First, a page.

As Ilsa takes Julia hostage and drags her to the roof in the pouring rain – I’d call this overdramatic, but knowing the show is filmed in Vancouver, I’m sure it was probably pouring naturally – Chance arrives, and refreshingly, does not try and stop her, possibly because he knows she won’t go through with it. “Go ahead and pull the trigger,” he says, but she can’t, just as the CIA strike team arrives. In a nice callback to the season premiere, the two of them jump off the roof and no one knows what to do. I’m wondering why it had to be in slow motion. That’s overly dramatic. We know they’re not pancaked on the street, or there’d be no show; nope, they’re hanging off the side of the building as Winston and Ames arrive, while Guerrero tells Fickner to call off the whole darn thing, because he’s Guerrero and he makes grown men cry. As payback for threatening his daughter, he blows the guy up and Jackie Earle Haley gets to walk away in slow motion like many action heroes before him.

With Winston working to ensure the memory chip ends up in the right hands, Ilsa leaves again. Chance returns later that night to find Winston waiting for him, wanting to snark at him again for not saying a proper goodbye. Goaded into it, he turns up to tell Ilsa to stay. He finds out that she was never planning on leaving at all.

It’s only natural to compare this season finale to the first-season finale, and I have to say I prefer season one, but that’s not necessarily a reflection on this episode. I loved “Christopher Chance” because it was the culmination of a season-long exploration of Chance’s character, and gave me all the answers I wanted; I wasn’t going on that same journey this season. Yes, this season has felt at times like we’re telling Ilsa’s story and we’re supposed to be invested in the truth behind her husband’s death, but since I didn’t get invested in her character the way I did with Chance, I didn’t really have questions I wanted answers to. I wasn’t on the edge of my seat because there wasn’t that same “need to know” pull.

In addition to that, since I’m personally not in favor of the Ilsa/Chance romantic subplot, all of the stuff concerning that didn’t interest me, whereas the first-season finale worked for me completely because I knew what was coming and understood its place. I certainly preferred last season’s cliffhanger to this season’s – I hate to say it – sappy ending. That’s purely a personal preference. I’m the kind of woman who’d rather watch a Die Hard movie than a romantic comedy any day. (Yes, I know how weird that makes me.)

Not to mention, the first-season finale boasted characters played by the likes of Lee Majors and Armand Assante, and no offense to the guest cast here but they’re not on the same level as those legends. Any show would have a tough time topping them (plus let’s not forget Lennie James either). I called Julia being a bad guy about a mile away, unfortunately. Maybe it’s the TV cynic in me.

That said, this was a pretty good episode once you get past all that; the show never fails to deliver some great action setpieces, like Chance coming out of the ceiling to take down five bad guys at once. That stuff will never get old, and it’s also great to see that the show did not end up demonizing Marshall Pucci after all. It’s a good episode of the show, but it didn’t take my breath away like I was hoping for.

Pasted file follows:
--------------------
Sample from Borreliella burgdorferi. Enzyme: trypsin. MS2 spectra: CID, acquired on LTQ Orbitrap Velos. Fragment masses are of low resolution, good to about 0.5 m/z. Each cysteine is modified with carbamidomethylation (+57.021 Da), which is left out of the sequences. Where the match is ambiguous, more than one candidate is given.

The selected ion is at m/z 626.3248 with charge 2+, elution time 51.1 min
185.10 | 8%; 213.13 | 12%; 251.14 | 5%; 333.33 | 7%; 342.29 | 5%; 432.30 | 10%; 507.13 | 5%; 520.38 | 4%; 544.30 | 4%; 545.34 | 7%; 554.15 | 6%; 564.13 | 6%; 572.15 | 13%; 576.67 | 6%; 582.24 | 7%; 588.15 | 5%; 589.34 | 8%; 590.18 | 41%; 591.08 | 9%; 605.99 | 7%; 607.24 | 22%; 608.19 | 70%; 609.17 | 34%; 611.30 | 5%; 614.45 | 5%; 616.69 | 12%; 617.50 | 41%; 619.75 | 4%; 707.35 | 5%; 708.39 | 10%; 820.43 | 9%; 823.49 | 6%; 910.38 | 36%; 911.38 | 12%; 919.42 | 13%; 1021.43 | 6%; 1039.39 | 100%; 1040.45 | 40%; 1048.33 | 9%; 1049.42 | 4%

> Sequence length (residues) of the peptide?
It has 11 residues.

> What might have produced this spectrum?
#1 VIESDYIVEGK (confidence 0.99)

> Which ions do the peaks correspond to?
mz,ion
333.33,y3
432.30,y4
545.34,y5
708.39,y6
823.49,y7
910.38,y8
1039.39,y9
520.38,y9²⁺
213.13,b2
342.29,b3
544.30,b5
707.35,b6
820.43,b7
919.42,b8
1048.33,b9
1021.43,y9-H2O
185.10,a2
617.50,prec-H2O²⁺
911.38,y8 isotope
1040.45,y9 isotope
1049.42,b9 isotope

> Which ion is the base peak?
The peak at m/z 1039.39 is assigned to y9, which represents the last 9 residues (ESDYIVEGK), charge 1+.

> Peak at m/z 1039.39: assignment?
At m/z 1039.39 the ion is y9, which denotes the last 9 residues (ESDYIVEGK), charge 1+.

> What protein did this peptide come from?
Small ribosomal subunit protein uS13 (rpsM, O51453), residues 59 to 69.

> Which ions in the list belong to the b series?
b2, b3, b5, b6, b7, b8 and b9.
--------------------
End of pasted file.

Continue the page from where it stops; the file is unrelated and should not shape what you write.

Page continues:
If this does end up being the last we see of Human Target, I want to take a moment to extend my deep gratitude to everyone involved with the series. Thank you to the great cast, crew and to the publicists at both Warner Bros. and FOX that I’ve been lucky enough to work with over these two seasons; everything you do is noticed and appreciated. Thanks especially to Jon Steinberg, a brilliant and lovely man whom I’ve grown quite fond of; to Matt Miller, who’s always been as supportive of my love of the show as I am of the show itself; to Bear McCreary, for some magnificent music that reignited my love of orchestras and for letting me pick his brain about them; and of course, to Mark Valley, who was one of my favorite actors before this show and, now that I’ve been lucky enough to know him, is even more fabulous in my book. This show paired one of my favorite comic book heroes with one of my favorite actors, and in so doing became one of the great experiences in my life, as a critic but also as a fan. It’s been an honor and a pleasure to get to know all the people who made it happen, and I hope that we’ll all still be together come next season, as I love and respect you all.

Brittany Frederick

Brittany Frederick is an award-winning entertainment journalist, screenwriter and novelist. Since her career began at 15, she’s worked on her dream TV show in Human Target, met her hero Adam Levine at The Voice, collaborated with Magician of the Century Criss Angel, and encouraged vehicular mayhem on the set of Top Gear. You can follow her on Twitter (@tvbrittanyf) and visit her official site (